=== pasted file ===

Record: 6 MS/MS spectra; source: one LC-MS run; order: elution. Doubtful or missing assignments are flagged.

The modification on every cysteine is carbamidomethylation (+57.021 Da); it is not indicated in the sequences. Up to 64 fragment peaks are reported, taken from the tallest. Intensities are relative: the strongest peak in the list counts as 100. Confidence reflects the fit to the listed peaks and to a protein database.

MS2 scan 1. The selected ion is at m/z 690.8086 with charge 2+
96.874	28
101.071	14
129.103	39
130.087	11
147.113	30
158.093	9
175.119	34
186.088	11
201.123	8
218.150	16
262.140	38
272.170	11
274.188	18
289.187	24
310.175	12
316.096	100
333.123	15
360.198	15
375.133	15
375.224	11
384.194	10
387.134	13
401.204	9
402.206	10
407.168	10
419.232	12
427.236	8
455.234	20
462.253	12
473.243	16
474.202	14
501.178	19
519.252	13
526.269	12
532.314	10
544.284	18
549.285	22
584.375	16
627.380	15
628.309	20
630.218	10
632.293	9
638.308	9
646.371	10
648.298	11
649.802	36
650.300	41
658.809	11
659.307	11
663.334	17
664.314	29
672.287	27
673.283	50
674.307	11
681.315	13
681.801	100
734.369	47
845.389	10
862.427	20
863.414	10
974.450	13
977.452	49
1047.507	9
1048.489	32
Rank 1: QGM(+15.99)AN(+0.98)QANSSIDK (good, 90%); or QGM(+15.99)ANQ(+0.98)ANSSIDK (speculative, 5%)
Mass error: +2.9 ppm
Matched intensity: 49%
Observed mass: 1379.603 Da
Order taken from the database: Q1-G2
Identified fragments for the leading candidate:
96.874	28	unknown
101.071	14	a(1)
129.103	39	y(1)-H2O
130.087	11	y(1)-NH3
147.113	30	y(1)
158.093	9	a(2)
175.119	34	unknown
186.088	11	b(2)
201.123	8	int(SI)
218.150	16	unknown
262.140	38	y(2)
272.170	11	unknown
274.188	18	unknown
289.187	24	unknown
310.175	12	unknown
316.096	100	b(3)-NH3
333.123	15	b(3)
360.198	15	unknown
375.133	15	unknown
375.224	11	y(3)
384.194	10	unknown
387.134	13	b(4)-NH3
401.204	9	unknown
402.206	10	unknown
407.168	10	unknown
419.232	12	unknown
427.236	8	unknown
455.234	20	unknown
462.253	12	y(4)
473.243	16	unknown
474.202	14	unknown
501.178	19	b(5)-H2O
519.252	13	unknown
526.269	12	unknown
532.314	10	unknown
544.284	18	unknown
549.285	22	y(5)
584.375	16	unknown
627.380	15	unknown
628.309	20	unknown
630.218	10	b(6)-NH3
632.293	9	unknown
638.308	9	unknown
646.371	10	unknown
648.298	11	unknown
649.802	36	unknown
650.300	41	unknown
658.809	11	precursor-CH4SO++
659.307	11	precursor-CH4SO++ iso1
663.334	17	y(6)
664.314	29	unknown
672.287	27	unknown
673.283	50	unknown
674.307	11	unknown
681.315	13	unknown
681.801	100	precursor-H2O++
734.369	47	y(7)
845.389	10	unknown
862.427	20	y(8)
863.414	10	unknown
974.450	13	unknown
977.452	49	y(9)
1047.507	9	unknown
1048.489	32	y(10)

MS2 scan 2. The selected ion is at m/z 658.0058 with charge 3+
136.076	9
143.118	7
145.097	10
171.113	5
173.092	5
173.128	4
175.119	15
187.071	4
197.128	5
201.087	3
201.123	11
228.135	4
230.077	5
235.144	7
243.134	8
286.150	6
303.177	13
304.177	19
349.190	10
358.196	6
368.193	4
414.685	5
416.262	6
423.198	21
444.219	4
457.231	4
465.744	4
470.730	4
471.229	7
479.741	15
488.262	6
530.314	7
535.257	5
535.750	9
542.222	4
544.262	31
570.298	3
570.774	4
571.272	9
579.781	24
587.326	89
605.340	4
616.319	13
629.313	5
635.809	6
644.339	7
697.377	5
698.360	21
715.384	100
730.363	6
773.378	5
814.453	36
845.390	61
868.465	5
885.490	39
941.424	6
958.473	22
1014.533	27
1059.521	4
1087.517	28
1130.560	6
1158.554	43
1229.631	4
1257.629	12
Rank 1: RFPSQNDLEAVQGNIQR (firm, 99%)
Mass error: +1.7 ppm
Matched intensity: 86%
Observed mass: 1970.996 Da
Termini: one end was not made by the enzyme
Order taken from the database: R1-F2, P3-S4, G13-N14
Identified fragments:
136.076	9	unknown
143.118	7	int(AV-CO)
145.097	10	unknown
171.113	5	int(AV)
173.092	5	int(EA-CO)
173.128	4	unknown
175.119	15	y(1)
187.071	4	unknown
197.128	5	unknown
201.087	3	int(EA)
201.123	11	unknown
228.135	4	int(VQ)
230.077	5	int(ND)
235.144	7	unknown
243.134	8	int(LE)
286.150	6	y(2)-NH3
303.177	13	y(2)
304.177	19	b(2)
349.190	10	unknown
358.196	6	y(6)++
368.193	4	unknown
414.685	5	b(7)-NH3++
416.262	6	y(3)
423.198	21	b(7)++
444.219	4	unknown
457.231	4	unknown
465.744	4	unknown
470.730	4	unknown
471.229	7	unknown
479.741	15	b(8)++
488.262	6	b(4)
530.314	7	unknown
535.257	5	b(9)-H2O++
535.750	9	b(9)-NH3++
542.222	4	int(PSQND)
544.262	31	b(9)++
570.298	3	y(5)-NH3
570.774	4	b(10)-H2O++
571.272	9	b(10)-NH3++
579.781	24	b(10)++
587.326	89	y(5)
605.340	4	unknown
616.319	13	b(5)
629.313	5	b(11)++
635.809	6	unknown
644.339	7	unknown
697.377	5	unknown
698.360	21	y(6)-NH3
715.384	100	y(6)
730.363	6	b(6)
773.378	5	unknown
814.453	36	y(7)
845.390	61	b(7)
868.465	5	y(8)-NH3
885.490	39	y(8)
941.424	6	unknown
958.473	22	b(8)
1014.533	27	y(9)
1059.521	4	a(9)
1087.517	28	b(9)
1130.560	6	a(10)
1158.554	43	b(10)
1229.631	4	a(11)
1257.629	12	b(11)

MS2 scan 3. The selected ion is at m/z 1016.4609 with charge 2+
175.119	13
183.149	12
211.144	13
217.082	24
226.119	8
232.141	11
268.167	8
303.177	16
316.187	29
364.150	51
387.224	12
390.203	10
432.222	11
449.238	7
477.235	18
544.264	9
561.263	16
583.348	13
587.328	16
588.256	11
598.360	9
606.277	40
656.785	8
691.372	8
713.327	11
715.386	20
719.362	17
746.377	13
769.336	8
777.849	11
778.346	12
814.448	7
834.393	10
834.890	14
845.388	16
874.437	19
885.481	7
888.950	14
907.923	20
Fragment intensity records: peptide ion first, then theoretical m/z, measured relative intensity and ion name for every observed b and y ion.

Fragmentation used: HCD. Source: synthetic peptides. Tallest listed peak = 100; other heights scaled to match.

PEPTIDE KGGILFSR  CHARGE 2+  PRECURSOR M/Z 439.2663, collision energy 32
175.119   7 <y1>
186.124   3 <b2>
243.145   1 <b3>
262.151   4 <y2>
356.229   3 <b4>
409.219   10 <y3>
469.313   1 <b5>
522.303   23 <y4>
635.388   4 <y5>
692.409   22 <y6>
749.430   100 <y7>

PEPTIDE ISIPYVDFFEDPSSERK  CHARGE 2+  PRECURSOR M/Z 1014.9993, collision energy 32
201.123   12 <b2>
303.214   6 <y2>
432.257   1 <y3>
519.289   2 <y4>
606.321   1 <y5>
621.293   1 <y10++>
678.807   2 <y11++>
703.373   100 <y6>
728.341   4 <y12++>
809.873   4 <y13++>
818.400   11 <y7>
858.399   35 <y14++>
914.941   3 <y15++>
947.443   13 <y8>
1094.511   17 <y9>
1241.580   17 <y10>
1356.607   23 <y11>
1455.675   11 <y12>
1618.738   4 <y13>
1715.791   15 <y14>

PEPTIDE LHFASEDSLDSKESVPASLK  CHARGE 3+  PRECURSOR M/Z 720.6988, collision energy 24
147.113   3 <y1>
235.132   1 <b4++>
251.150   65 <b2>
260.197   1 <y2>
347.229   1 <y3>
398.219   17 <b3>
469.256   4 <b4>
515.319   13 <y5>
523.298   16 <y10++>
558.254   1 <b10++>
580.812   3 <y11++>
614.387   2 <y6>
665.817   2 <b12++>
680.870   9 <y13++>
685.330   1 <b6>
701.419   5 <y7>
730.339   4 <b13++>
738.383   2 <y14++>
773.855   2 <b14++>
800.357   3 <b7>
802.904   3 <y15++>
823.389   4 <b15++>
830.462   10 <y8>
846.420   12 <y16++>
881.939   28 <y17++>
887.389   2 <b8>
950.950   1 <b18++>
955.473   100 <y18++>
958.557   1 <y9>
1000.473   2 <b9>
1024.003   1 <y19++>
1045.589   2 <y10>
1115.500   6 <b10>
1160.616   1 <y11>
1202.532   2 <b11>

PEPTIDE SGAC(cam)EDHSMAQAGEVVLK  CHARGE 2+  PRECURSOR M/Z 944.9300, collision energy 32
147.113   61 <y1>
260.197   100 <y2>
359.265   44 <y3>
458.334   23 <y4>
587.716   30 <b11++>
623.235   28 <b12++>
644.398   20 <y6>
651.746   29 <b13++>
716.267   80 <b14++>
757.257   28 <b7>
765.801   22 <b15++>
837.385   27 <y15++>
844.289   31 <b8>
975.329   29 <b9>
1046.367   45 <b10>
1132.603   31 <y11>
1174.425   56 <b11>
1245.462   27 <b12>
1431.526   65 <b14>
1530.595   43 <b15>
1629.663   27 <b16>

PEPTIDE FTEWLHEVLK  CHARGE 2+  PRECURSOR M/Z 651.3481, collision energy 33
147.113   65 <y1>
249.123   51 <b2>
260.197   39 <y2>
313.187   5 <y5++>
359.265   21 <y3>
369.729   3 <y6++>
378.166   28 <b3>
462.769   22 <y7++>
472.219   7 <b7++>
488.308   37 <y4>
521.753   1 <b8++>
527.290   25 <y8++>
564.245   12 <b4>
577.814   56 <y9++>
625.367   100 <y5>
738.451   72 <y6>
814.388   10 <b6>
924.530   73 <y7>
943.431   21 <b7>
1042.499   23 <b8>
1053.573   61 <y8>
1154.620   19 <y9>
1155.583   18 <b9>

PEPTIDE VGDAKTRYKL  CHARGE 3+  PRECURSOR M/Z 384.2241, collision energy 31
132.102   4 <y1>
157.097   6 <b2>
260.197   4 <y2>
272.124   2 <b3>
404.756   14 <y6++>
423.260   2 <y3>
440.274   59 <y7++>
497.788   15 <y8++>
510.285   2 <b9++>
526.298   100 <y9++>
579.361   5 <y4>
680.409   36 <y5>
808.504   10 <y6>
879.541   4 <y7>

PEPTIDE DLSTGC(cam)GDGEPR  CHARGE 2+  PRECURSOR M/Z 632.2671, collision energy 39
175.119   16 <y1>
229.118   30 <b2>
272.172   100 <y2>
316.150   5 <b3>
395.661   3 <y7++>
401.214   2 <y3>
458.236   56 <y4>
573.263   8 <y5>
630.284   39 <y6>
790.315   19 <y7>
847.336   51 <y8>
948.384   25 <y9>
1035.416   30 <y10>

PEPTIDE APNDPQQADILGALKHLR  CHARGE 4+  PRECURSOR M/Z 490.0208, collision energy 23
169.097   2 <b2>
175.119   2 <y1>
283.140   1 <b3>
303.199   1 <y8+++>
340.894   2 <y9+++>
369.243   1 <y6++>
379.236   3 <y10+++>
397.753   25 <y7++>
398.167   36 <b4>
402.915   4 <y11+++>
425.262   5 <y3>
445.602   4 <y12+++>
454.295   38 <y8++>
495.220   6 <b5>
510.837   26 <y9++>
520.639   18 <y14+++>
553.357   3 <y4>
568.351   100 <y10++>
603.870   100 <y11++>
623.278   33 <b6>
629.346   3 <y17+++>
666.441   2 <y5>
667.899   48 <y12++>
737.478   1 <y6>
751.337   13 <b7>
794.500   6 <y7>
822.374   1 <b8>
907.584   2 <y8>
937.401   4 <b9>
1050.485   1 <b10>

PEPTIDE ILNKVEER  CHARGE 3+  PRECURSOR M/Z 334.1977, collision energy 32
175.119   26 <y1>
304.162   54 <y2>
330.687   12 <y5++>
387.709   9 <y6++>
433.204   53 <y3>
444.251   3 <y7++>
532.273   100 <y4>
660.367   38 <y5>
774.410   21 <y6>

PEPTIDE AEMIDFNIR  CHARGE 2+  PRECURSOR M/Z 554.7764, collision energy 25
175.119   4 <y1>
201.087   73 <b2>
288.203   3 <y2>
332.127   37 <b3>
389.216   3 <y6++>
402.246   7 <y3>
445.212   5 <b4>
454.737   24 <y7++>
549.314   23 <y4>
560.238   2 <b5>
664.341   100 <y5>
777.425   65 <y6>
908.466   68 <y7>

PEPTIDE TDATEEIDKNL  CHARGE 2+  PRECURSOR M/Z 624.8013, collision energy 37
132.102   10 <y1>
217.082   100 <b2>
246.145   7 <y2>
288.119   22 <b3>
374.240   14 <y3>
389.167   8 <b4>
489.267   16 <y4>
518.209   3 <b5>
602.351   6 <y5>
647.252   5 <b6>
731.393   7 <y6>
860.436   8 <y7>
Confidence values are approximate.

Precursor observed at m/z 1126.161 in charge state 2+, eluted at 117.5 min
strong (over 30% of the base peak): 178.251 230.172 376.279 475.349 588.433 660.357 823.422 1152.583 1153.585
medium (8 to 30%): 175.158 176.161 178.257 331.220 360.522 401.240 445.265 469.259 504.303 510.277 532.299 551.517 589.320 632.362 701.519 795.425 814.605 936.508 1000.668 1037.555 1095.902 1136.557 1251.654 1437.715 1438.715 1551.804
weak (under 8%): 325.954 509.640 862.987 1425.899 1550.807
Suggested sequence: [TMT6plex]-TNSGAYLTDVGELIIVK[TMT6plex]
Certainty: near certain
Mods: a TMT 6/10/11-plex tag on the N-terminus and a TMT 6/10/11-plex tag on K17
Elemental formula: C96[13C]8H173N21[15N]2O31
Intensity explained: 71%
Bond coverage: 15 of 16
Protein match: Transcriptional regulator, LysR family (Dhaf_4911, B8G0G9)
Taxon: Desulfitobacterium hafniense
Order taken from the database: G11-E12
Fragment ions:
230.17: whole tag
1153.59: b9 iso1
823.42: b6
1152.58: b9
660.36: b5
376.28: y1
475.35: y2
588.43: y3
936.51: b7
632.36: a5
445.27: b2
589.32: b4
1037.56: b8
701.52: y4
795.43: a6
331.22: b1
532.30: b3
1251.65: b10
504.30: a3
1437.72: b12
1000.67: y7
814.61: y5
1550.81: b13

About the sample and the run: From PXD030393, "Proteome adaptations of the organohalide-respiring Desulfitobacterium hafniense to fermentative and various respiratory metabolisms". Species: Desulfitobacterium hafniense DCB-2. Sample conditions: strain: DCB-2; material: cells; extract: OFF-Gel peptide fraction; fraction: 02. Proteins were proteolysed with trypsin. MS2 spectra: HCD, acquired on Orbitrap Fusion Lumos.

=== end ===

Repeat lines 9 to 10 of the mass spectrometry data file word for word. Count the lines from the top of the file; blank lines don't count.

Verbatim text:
158.093	9
175.119	34